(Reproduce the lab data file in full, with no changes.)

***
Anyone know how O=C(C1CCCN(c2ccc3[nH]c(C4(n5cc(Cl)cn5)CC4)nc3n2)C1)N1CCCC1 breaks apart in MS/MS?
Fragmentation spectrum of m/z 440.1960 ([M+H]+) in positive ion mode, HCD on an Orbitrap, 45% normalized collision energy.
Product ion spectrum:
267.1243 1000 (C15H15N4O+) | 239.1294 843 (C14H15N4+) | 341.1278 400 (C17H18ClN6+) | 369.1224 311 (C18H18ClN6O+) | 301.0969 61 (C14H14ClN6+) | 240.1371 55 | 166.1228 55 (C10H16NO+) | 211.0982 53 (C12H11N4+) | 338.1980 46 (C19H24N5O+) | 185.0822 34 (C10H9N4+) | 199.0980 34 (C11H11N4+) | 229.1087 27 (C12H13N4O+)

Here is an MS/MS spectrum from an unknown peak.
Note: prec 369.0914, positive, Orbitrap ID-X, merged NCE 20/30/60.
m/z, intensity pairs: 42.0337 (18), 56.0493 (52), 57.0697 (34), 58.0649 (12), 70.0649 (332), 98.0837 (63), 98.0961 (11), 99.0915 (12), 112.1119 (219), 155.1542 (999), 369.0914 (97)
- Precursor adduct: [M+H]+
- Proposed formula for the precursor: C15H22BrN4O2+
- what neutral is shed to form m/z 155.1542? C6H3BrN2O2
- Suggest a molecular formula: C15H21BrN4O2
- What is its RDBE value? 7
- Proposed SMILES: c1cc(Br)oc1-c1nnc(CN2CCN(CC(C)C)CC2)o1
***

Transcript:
Anyone know how O=C(C1CCCN(c2ccc3[nH]c(C4(n5cc(Cl)cn5)CC4)nc3n2)C1)N1CCCC1 breaks apart in MS/MS?
Fragmentation spectrum of m/z 440.1960 ([M+H]+) in positive ion mode, HCD on an Orbitrap, 45% normalized collision energy.
Product ion spectrum:
267.1243 1000 (C15H15N4O+) | 239.1294 843 (C14H15N4+) | 341.1278 400 (C17H18ClN6+) | 369.1224 311 (C18H18ClN6O+) | 301.0969 61 (C14H14ClN6+) | 240.1371 55 | 166.1228 55 (C10H16NO+) | 211.0982 53 (C12H11N4+) | 338.1980 46 (C19H24N5O+) | 185.0822 34 (C10H9N4+) | 199.0980 34 (C11H11N4+) | 229.1087 27 (C12H13N4O+)

Here is an MS/MS spectrum from an unknown peak.
Note: prec 369.0914, positive, Orbitrap ID-X, merged NCE 20/30/60.
m/z, intensity pairs: 42.0337 (18), 56.0493 (52), 57.0697 (34), 58.0649 (12), 70.0649 (332), 98.0837 (63), 98.0961 (11), 99.0915 (12), 112.1119 (219), 155.1542 (999), 369.0914 (97)
- Precursor adduct: [M+H]+
- Proposed formula for the precursor: C15H22BrN4O2+
- what neutral is shed to form m/z 155.1542? C6H3BrN2O2
- Suggest a molecular formula: C15H21BrN4O2
- What is its RDBE value? 7
- Proposed SMILES: c1cc(Br)oc1-c1nnc(CN2CCN(CC(C)C)CC2)o1